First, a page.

The enterprise automation landscape is changing, as issues such as the fragility of RPA and the proliferation of SaaS applications drive companies to look for new, more user-friendly forms of integration and automation.
RPA is one of the most talked about new technologies, but many businesses aren’t sure how to implement it. According to Forbes, without the proper strategy and education, “30 to 50 percent of initial RPA projects fail,” while Deloitte reports that in a survey of 400 global organizations, “63% did not meet delivery deadlines for RPA projects.”
Automation itself has had a historic trajectory, from the origins of the Jacquard loom in the Industrial Revolution, and its accompanying challenges have evolved, as well. Today, companies are striving to achieve digital transformation and business process automation, yet they often end up struggling, not only with implementing RPA, but with integrating the SaaS apps and solutions that they introduce to their tech stack, and sometimes marrying them to legacy on-prem systems they want to keep.
The range of software solutions on the market is higher than ever before – some estimates say there are 11,000+ globally – but will integration tools like RPA be able to keep up with the ever-evolving biz tech landscape?
Jason Bloomberg, a renowned thought leader on disruptive IT trends, elaborates on the topic in his new white paper, From Fragility to Agility With Business-Driven Automation. In it, he discusses the current state of automation, and whether RPA can support business needs in the long run.
Below, are some of this thoughts.
Integration: An Expensive and Complicated Challenge for Organizations
“…Integration consists of a multifaceted set of challenges, as the diversity among endpoints, protocols, and technologies continues to advance. Furthermore, each combination of these elements requires a distinct set of best practices, integration patterns, and even tribal knowledge in order to achieve the performance and security requirements for each integration.”Jason Bloomberg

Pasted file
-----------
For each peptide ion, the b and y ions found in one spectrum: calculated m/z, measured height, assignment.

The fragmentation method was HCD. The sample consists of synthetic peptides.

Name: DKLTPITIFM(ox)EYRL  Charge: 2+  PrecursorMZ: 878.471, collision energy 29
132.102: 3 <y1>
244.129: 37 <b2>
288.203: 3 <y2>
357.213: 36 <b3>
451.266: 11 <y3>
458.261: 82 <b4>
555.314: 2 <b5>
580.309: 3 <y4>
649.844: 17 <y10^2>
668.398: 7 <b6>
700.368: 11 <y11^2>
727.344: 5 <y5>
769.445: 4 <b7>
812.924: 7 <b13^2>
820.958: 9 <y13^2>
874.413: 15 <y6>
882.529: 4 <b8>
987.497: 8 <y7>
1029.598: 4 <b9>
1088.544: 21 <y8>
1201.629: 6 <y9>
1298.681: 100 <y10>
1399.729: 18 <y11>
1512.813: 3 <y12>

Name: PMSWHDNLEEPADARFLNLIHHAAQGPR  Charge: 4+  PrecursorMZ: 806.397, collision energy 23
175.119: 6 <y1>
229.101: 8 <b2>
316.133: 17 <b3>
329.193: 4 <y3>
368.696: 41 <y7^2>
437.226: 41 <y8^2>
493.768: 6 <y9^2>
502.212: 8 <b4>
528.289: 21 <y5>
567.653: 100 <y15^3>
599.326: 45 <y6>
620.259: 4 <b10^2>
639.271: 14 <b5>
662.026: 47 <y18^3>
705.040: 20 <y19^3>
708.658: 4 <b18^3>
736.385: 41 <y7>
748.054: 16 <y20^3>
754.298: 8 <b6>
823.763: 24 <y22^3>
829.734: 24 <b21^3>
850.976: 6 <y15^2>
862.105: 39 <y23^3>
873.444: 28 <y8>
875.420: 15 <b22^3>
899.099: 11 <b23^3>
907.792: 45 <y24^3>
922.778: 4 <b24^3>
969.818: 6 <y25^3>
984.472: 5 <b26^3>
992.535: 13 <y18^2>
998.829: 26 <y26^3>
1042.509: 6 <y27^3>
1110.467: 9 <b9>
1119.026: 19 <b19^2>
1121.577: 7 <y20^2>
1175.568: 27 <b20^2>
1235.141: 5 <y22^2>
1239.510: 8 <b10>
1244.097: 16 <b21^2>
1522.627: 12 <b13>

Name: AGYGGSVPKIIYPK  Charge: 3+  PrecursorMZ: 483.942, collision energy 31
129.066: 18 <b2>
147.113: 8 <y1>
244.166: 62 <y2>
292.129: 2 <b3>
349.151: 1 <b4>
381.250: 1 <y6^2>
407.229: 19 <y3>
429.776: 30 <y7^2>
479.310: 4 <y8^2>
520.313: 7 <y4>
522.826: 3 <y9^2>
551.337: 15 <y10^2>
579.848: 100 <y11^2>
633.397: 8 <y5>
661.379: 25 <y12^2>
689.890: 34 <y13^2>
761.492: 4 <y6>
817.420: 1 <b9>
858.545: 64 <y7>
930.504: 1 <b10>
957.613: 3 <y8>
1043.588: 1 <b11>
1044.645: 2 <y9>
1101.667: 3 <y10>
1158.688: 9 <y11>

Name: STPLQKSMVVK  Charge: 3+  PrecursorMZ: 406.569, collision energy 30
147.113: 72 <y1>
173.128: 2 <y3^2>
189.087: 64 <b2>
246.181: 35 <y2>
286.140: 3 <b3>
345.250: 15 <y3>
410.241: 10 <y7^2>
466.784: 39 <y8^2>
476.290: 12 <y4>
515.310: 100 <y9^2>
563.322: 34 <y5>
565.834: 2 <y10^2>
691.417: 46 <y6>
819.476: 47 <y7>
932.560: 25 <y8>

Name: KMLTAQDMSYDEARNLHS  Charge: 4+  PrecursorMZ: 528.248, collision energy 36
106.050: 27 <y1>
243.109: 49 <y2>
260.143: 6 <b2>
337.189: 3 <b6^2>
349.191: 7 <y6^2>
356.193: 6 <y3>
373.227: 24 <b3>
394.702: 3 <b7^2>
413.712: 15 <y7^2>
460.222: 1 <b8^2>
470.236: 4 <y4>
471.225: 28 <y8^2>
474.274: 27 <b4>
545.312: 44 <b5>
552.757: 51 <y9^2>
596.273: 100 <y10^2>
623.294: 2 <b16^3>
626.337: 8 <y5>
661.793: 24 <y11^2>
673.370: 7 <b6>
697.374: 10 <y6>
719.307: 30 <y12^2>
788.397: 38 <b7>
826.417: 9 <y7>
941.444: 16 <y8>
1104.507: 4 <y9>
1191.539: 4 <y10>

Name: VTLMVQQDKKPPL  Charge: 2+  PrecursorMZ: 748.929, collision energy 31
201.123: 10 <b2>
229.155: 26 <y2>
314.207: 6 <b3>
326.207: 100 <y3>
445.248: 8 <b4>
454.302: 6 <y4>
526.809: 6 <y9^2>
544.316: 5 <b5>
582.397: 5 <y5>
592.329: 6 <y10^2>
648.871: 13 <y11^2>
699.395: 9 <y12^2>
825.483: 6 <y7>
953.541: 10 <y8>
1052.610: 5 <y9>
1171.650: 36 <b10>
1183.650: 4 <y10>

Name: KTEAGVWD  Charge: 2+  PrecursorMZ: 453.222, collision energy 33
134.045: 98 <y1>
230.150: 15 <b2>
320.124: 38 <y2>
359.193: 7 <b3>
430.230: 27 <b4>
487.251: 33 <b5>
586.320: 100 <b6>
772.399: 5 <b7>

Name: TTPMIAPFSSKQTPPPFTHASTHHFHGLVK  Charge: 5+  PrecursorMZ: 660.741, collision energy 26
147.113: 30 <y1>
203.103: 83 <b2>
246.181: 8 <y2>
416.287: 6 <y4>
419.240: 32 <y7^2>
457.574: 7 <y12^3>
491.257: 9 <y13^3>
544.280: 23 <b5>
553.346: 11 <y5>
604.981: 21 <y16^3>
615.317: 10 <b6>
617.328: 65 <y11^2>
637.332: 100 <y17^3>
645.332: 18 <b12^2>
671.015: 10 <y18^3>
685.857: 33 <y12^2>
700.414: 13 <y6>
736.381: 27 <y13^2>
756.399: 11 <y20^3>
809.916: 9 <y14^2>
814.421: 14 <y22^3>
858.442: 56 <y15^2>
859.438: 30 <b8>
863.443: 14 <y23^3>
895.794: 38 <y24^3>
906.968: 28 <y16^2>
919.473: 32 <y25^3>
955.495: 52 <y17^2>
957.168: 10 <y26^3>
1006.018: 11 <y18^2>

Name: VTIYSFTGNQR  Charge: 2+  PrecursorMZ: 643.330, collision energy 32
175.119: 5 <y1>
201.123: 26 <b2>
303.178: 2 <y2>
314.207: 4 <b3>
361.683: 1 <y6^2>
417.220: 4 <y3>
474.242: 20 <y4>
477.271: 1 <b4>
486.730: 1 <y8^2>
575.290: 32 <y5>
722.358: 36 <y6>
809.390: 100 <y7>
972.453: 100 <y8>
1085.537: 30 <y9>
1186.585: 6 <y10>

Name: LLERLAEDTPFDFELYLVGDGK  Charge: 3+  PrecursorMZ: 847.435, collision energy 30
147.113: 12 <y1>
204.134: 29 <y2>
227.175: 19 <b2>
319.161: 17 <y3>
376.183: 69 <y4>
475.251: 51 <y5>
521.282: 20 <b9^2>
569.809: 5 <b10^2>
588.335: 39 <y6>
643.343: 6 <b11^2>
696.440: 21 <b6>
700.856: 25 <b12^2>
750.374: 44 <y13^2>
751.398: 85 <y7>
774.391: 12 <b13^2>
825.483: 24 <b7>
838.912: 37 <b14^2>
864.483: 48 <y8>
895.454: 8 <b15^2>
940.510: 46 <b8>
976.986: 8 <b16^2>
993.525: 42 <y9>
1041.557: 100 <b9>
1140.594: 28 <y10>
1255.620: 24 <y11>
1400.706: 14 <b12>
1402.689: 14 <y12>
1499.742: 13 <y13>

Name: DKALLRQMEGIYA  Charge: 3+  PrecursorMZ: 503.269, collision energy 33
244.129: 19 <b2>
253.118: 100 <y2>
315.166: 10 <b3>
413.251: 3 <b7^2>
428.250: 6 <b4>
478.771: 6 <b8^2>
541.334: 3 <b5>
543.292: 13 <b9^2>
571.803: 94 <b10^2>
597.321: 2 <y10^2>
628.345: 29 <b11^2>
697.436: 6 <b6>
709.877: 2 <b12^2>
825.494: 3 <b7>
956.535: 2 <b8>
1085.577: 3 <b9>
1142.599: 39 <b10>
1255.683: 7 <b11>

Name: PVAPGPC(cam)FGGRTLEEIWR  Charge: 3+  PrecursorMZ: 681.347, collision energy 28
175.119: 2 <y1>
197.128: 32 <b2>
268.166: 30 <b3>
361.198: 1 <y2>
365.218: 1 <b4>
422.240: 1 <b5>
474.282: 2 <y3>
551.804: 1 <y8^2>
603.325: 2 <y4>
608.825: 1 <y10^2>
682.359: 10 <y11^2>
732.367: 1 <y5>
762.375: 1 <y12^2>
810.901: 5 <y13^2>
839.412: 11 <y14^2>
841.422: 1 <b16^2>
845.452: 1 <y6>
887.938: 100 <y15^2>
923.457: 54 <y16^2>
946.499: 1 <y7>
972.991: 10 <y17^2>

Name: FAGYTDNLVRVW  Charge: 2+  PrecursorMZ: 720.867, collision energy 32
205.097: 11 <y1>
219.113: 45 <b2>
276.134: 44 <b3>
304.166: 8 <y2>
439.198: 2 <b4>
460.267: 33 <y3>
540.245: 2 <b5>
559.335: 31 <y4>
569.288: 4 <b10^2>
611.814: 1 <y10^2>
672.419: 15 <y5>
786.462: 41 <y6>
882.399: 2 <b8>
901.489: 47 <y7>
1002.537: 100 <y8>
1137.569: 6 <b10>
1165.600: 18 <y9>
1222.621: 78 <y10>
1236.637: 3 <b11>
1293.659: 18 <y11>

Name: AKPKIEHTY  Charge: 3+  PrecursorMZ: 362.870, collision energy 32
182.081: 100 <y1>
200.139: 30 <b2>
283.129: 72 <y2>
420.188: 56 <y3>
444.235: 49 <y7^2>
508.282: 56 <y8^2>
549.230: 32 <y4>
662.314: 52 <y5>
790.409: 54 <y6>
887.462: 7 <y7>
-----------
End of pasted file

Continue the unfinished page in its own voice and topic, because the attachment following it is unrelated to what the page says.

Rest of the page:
User interfaces have matured, but traditional enterprise integration tools require technical expertise to implement and maintain.
What about tools for the ‘citizen integrator’?
Empowering potential integrators within your organization with a low- or no-code integration tool is great, but realistically, integration doesn’t have a lot of context for business users. Business users are concerned with business processes – including things like how to close the books faster, having timely business insights to help with customer relationships or forecasting, or being able to provision resources for new employees faster.
Bloomberg makes the case that organizational hierarchies are being flattened, as business users have increasing agency to own and design the processes that they perform. He contrasts this with the Industrial Revolution where business processes were designed by management and executed by workers.
Low-code and no-code automation tools for business processes empower “citizen automators” in a different way than an integration tool would empower a “citizen integrator,” because business users are more invested in and have more context around business processes than they do around enterprise application integration.
Is RPA the right choice for business process automation?
“Many RPA implementations – even those that access APIs – actually fail. Several years into the industry, there are few examples of strong success, among the thousand plus enterprise robot deployments.”Jason Bloomberg
Bloomberg describes the qualities of RPA that make it difficult to successfully deploy and maintain. For one, RPA typically interacts with user interfaces. When the interface changes, RPA is prone to break. Bloomberg refers to this dependence the “fragility” of RPA, and contrasts it with the agility of low-code or no-code business process automation.